Tuesday, May 31, 2011

体育祭![Pt 1 - Preparations]

After a long time, I'm here to update you with another exchange related post. This time is about a truly high-school exchange only event called 体育祭 "tai-iku-sai" or "Sports Festival", which is not to be confused with 運動会 "un-dou-kai" or a "Sports Day", which is a generic term for things like 体育祭!

I participated in 清真学園高等学校・中学校(seishin gakuen koutou-gakkou / chuugakkou; the official name of my school)'s 第三十一回(dai san-jyuu-ichi kai; 31st time) 体育祭!

For more understanding, let's break down the kanji. Just a bit of extra information, I use Denshi Jisho (website only, keitai/iphone/mobile websites available), Usagi Japanese Dictionary App (I use Android version, iPhone also available) and JED App(I think there is only an Android app) on my phone, and mahou for looking up different kanji.
体 たい body
育 いく bring up, raise
祭 さい festival
体+育 =  たいいく which is Gym class!

運 うん carry, advance (this kanji actually has many meanings, most are situational)
動 どう move, motion, shift, shake
会 かい meeting, event
運+動 = motion, or to exercise!

Now do you see the difference? There really isn't much! However, 運動会 is meant to show off different talents to family, friends, teachers, classmates, which is something you do at events like 体育祭!

**From here on out I will relay how things were at my school. I have only been to one school's 体育祭 so I can only speak for my school. Things may vary school by school, so if you're doing exchange, please do not look to this as an end-all to understanding how these run**

For my school, all six grades (中1年から高3年まで from Middle School 1st years [in the American system, grade 7] until High School 3rd years [American System grade 12]) participated. Usually, we're divided by grades via colors on our shoes, gym uniforms, gym sneakers, but for the 体育祭 we were divided into different groups (from A団(A-dan or Team/Group A) to F団) by colors.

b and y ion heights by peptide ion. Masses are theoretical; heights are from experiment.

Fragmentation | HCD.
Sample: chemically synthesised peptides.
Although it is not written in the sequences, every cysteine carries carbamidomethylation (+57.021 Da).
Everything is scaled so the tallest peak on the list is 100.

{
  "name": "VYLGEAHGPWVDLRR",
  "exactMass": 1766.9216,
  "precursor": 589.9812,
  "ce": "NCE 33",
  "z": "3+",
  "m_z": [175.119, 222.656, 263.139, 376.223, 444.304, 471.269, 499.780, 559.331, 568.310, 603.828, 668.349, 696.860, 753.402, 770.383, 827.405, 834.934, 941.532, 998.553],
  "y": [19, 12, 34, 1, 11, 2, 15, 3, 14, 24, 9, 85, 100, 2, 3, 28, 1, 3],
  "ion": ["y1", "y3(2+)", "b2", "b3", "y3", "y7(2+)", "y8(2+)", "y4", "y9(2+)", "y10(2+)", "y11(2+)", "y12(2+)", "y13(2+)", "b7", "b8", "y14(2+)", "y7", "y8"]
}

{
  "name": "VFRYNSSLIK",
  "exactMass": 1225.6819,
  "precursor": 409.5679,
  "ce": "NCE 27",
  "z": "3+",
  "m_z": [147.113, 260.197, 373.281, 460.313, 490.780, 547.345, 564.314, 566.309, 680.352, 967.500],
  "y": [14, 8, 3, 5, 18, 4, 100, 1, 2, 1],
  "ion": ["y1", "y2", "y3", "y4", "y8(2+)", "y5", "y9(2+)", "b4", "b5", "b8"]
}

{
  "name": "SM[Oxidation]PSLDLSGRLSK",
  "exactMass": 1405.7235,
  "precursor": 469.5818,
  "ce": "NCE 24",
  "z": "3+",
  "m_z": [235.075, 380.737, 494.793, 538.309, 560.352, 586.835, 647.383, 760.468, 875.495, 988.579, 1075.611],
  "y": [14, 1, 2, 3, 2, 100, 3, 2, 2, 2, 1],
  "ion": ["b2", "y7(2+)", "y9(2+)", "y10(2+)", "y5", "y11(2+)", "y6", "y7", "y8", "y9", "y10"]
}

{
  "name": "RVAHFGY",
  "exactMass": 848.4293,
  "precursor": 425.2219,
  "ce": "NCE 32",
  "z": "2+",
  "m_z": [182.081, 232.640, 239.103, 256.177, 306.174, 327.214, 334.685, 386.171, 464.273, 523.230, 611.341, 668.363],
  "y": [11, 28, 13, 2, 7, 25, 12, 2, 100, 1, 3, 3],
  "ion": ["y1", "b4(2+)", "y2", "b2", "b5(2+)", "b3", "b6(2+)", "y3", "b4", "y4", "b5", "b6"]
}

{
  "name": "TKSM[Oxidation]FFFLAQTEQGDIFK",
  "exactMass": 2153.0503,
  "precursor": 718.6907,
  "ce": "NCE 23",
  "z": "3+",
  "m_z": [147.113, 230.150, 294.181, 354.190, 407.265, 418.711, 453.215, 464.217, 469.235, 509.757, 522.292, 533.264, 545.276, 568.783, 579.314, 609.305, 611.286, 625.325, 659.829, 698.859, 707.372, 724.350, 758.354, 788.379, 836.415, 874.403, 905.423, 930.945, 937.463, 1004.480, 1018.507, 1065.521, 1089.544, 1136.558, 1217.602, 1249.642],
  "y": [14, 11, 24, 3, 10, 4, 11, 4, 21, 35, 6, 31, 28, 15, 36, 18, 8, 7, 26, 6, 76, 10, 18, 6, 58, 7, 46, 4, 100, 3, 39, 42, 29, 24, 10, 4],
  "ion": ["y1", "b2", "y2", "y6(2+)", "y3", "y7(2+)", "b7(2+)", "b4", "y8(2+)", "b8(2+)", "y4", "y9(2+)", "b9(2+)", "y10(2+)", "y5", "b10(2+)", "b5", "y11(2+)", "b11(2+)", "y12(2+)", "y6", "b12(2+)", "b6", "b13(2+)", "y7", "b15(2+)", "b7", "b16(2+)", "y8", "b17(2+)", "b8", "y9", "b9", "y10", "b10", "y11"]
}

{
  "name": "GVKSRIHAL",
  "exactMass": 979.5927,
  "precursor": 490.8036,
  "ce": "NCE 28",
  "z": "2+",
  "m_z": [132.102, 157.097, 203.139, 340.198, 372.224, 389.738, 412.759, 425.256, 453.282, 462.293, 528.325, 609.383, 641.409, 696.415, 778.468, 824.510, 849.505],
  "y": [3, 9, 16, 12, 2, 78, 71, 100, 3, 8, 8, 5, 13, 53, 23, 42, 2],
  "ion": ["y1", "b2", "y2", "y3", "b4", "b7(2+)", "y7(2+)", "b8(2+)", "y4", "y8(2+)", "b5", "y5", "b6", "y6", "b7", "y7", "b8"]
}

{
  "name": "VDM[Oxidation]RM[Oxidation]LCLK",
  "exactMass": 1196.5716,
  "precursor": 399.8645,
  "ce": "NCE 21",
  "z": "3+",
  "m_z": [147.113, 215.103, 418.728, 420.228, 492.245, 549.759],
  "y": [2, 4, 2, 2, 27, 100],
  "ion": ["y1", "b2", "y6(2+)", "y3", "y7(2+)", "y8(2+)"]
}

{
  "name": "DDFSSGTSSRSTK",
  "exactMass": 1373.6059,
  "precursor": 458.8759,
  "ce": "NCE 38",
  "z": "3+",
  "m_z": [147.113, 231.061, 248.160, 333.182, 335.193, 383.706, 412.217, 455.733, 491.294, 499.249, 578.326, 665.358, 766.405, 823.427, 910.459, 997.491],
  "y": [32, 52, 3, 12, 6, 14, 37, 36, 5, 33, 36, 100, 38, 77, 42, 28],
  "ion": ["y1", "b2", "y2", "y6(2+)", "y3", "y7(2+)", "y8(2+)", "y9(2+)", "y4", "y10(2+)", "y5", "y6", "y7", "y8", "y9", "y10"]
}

The 体育祭 is always held in late April, right before the Golden Week vacation and is the first big activity of the year[note: The Japanese school year begins in April]. It is also used as a way to introduce the younger kids to their 先輩(せんぱい; senior-ranking students) and as a way for kids to get to know other kids in their homerooms. The group that the student will be on from their first year until their last is determined when they enter the school. However, seeing as I had entered in as a 高2年生(kou-ni-nen-sei; 2nd year HS student) in October, I was not assigned to a group. Now, you would think, that they would have done it in April when they assigned me to a new homeroom, but alas - that was not done.

After Christmas, all that was on everyone's mind was this 体育祭 business and every five seconds I was bombarded with "ステイシーは何団??" ("Stacy wa nani dan?" "Stacy, what team are you?") At first, all I could manage was "What the heck are you talking about?" but then I asked my Japanese teacher who assisted me and the Thai exchange student in being placed on a team. I was placed on A団, whose color was yellow. I was placed on the team with one of my best friends from my first home room.

After that, the big thing was to decide what exactly the gaijin would do. I was nominated for dancing. Yep, the blonde foreigner was going to dance. We then decided the theme would be "Abloom". The other themes included: ecstasy(yep, they allowed it), crescendo, dazzling, etc. When it came to our mascot, there was a rather intense debate over who was better: manga character Tiger Mask or American children's puppet show character Big Bird. Yes, I'm not kidding. There LITERALLY was debate over this.